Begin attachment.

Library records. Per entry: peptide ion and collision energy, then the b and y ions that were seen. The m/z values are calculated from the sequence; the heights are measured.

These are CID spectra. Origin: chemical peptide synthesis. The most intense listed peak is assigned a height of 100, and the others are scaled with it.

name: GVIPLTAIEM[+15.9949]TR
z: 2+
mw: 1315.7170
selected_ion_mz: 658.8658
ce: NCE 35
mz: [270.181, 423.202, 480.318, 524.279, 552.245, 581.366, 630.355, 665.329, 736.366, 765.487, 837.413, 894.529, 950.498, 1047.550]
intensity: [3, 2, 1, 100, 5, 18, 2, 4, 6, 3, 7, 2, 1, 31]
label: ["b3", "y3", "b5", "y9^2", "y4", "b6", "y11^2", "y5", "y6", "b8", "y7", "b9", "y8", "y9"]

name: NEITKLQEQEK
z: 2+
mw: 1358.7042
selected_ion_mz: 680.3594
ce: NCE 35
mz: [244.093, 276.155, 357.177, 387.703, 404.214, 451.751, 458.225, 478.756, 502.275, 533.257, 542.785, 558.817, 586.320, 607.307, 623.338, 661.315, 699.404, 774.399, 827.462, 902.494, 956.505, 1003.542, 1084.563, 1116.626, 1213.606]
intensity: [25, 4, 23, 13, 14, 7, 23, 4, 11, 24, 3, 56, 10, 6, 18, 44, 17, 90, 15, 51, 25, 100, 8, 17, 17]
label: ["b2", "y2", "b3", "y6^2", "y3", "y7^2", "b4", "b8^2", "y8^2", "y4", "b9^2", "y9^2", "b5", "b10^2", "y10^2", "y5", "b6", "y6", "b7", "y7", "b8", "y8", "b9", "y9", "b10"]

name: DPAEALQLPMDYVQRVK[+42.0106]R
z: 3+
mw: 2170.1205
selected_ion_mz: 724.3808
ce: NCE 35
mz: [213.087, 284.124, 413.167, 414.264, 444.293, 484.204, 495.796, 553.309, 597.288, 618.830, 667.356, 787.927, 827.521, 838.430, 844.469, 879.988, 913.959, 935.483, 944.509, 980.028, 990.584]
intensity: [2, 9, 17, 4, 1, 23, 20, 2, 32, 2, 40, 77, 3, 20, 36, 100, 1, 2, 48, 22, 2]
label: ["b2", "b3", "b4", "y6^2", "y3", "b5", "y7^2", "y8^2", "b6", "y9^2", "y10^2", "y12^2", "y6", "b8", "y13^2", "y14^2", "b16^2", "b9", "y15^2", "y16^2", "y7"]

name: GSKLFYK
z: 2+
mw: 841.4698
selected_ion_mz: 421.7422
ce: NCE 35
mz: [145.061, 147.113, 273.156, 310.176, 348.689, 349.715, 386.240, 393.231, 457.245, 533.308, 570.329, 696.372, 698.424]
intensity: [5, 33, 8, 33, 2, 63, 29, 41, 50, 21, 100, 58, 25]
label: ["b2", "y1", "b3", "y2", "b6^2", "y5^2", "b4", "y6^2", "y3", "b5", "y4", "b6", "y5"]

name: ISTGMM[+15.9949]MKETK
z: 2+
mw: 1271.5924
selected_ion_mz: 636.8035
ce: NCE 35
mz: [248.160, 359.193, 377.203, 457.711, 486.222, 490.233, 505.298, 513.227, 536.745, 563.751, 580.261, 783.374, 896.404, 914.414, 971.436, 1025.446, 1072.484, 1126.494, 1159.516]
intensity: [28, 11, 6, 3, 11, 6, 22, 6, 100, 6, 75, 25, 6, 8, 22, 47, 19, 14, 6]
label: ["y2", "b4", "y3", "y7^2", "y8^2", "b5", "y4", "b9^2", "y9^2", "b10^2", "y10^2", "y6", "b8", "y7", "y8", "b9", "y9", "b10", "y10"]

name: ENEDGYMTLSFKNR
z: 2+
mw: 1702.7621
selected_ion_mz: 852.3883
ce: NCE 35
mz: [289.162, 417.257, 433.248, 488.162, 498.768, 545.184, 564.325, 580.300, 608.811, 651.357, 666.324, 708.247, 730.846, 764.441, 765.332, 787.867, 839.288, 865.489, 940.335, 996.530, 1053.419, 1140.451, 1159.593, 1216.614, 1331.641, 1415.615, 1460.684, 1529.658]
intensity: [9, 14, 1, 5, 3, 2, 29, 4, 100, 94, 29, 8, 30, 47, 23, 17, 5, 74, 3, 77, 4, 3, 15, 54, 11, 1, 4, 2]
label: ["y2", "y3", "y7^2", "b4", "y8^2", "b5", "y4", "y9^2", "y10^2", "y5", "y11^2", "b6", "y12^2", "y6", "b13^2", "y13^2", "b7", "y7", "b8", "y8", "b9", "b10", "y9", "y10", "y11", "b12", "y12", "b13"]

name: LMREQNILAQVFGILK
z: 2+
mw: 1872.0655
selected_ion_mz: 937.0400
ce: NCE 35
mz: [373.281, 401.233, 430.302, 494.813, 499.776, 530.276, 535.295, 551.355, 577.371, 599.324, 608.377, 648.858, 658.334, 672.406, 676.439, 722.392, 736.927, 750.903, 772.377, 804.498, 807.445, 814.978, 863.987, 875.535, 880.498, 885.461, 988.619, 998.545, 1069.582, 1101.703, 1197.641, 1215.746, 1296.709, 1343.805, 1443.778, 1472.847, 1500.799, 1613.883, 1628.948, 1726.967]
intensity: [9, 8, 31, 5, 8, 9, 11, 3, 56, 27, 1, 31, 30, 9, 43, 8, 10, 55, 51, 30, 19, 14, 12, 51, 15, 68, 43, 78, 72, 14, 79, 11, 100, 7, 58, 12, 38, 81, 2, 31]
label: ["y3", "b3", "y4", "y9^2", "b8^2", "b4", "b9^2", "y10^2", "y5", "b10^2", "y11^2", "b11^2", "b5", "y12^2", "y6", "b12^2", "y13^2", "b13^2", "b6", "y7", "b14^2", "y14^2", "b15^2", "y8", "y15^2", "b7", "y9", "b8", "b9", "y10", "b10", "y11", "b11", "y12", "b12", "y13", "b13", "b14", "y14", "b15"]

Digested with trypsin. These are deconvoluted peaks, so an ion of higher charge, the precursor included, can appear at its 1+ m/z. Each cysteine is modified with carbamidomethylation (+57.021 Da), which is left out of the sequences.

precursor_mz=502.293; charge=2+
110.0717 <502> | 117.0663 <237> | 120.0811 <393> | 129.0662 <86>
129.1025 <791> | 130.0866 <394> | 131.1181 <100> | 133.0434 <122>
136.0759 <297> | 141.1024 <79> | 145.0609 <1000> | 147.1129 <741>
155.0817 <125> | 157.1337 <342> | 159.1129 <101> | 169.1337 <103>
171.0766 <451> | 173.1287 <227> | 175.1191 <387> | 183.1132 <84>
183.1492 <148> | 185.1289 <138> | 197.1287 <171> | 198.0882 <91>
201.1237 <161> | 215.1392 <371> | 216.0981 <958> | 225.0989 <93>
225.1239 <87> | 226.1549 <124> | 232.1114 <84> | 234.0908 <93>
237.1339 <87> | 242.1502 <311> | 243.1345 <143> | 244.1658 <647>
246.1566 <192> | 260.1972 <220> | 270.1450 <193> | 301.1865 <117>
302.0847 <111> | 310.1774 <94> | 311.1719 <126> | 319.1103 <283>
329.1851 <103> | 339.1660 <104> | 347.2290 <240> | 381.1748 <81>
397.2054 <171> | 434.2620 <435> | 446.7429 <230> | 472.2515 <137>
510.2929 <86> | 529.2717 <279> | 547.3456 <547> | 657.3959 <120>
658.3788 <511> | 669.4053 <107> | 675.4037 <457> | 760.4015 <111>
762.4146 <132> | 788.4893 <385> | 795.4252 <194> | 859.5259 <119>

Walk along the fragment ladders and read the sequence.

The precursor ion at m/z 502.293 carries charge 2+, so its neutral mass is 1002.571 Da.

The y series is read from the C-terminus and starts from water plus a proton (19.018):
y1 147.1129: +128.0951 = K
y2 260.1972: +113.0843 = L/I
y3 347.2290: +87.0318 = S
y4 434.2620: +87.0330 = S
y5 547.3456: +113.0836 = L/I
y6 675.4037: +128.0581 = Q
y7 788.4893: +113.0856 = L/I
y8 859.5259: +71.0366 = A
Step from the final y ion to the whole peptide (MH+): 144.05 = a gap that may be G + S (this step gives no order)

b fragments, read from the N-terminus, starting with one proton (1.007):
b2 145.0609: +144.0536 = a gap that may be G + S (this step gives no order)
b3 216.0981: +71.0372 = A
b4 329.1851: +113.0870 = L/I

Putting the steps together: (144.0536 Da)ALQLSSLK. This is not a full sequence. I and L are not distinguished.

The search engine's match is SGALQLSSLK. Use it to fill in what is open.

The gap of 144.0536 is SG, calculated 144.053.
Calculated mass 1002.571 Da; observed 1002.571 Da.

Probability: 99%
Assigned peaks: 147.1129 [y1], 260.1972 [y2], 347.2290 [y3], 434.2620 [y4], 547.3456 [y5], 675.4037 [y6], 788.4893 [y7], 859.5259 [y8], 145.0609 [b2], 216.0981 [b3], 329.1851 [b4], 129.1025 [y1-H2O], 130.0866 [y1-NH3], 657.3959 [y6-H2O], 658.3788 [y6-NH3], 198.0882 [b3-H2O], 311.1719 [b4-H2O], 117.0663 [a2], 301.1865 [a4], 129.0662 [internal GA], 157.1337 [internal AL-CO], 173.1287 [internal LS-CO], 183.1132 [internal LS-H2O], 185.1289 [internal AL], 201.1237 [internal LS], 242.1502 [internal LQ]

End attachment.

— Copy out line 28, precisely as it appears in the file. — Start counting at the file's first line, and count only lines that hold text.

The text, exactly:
z: 2+